Cult members ‘hoodwinked’ into selling property

The family of a member of an Adelaide-based cult says people in the sect have been brainwashed into selling assets to prepare for the end of the world.

The family has also expressed fears for the safety of 12 children caught up in the sect.

More details have emerged about a doomsday plan by the Agape Ministries to flee Australia and set up a community on a Pacific island.

Three cult leaders are still eluding police. They are wanted over a stockpile of weapons discovered in raids this week.

Lesley Baligod’s son is a member of the cult, which is under police investigation.


“They believe that the Government is their enemy. Anybody who has got the mark of the beast is the enemy,” she said.

“So I think this is why they have been feeling that they’re under threat somehow, and that they have to protect themselves.”

Ms Baligod said cult leader Rocco Leo promised followers a new life on an island in Vanuatu to save them from the end of the world.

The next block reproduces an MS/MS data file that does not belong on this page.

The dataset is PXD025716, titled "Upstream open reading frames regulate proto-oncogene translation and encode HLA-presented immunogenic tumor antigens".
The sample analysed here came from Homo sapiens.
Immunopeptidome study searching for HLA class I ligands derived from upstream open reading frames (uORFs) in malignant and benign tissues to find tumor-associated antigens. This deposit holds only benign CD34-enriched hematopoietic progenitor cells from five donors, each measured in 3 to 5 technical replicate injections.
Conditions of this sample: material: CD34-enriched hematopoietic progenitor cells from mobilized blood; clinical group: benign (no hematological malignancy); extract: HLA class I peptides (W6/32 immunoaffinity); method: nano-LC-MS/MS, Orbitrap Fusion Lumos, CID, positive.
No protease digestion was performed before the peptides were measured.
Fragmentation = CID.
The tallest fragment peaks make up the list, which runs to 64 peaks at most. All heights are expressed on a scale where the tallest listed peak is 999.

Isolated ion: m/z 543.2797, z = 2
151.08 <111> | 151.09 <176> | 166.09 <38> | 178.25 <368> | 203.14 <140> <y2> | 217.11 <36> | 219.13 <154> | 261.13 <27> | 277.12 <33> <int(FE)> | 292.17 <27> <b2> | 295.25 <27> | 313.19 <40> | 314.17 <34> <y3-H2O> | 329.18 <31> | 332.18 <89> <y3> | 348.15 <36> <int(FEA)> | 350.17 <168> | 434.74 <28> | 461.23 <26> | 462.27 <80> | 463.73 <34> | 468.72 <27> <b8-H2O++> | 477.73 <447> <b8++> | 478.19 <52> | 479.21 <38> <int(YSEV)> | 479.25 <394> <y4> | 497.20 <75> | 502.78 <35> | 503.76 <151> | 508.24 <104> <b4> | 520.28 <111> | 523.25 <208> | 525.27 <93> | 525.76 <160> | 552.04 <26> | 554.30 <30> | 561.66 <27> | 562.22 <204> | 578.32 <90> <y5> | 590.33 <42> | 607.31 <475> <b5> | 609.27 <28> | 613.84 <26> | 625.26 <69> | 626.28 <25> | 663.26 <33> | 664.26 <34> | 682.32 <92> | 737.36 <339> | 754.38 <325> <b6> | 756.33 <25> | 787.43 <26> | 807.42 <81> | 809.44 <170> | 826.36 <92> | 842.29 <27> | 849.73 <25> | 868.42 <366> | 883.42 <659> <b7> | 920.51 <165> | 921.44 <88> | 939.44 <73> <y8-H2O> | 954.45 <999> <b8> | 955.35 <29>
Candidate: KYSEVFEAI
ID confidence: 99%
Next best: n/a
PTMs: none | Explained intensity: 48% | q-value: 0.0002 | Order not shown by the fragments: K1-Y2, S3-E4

Police say followers have sold properties and provided the money to help fund the plan.


Ms Baligod’s son handed over $700,000.

“I see him as a victim in all of this. He’s been completely hoodwinked,” she said.

“They were told to get rid of their mobile phones before leaving. Once they get through customs in Vanuatu they’ve been told to ditch their passports, so there will be no escape.”

Ms Baligod was aware the religious group was stockpiling weapons.

“I do know that all of the people in the group had lessons in firearms,” she said.


“I know they’ve been packing things in container crates over the last few months.

“But some people believe that it’s all a lie and that he hasn’t even bought an island.”

Ms Baligod’s other son, Joel Baligod, started going to the cult’s Bible study classes in 1998 but stopped attending in 2005.

He said he was told the end was coming.

“His [Rocco Leo’s] story would change,” Mr Baligod said.

He would say that the date would be 2016. [Later] he discovered that there were numerous websites that would say that the end of the world was 2012, and so his story would change and it continues to change.”
[…more…]

– Source / Full Story: Cult members ‘hoodwinked’ into selling property, Australian Broadcasting Corporation, May 21, 2010 — Summarized by Religion News Blog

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This post was last updated: May. 23, 2010